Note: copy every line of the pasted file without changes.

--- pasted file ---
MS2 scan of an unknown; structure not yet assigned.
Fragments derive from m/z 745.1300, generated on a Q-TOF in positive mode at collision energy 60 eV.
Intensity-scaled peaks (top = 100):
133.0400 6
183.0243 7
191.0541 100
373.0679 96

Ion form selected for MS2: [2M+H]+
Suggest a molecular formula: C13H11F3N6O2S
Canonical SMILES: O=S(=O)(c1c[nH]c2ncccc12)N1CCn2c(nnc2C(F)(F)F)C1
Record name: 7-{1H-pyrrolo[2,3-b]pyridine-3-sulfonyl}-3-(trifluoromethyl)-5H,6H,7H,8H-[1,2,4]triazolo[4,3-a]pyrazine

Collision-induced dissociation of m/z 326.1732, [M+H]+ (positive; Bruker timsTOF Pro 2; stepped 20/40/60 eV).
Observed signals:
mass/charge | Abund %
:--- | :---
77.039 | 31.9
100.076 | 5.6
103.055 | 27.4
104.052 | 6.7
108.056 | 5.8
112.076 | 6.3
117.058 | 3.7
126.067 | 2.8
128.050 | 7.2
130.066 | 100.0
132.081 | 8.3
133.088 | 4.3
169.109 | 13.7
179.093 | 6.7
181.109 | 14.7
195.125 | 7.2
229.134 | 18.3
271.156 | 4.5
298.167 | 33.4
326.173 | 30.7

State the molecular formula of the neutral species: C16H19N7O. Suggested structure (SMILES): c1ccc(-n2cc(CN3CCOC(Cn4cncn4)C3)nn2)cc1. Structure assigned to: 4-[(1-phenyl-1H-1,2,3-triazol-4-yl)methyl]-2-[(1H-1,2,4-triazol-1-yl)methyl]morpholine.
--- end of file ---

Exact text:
MS2 scan of an unknown; structure not yet assigned.
Fragments derive from m/z 745.1300, generated on a Q-TOF in positive mode at collision energy 60 eV.
Intensity-scaled peaks (top = 100):
133.0400 6
183.0243 7
191.0541 100
373.0679 96

Ion form selected for MS2: [2M+H]+
Suggest a molecular formula: C13H11F3N6O2S
Canonical SMILES: O=S(=O)(c1c[nH]c2ncccc12)N1CCn2c(nnc2C(F)(F)F)C1
Record name: 7-{1H-pyrrolo[2,3-b]pyridine-3-sulfonyl}-3-(trifluoromethyl)-5H,6H,7H,8H-[1,2,4]triazolo[4,3-a]pyrazine

Collision-induced dissociation of m/z 326.1732, [M+H]+ (positive; Bruker timsTOF Pro 2; stepped 20/40/60 eV).
Observed signals:
mass/charge | Abund %
:--- | :---
77.039 | 31.9
100.076 | 5.6
103.055 | 27.4
104.052 | 6.7
108.056 | 5.8
112.076 | 6.3
117.058 | 3.7
126.067 | 2.8
128.050 | 7.2
130.066 | 100.0
132.081 | 8.3
133.088 | 4.3
169.109 | 13.7
179.093 | 6.7
181.109 | 14.7
195.125 | 7.2
229.134 | 18.3
271.156 | 4.5
298.167 | 33.4
326.173 | 30.7

State the molecular formula of the neutral species: C16H19N7O. Suggested structure (SMILES): c1ccc(-n2cc(CN3CCOC(Cn4cncn4)C3)nn2)cc1. Structure assigned to: 4-[(1-phenyl-1H-1,2,3-triazol-4-yl)methyl]-2-[(1H-1,2,4-triazol-1-yl)methyl]morpholine.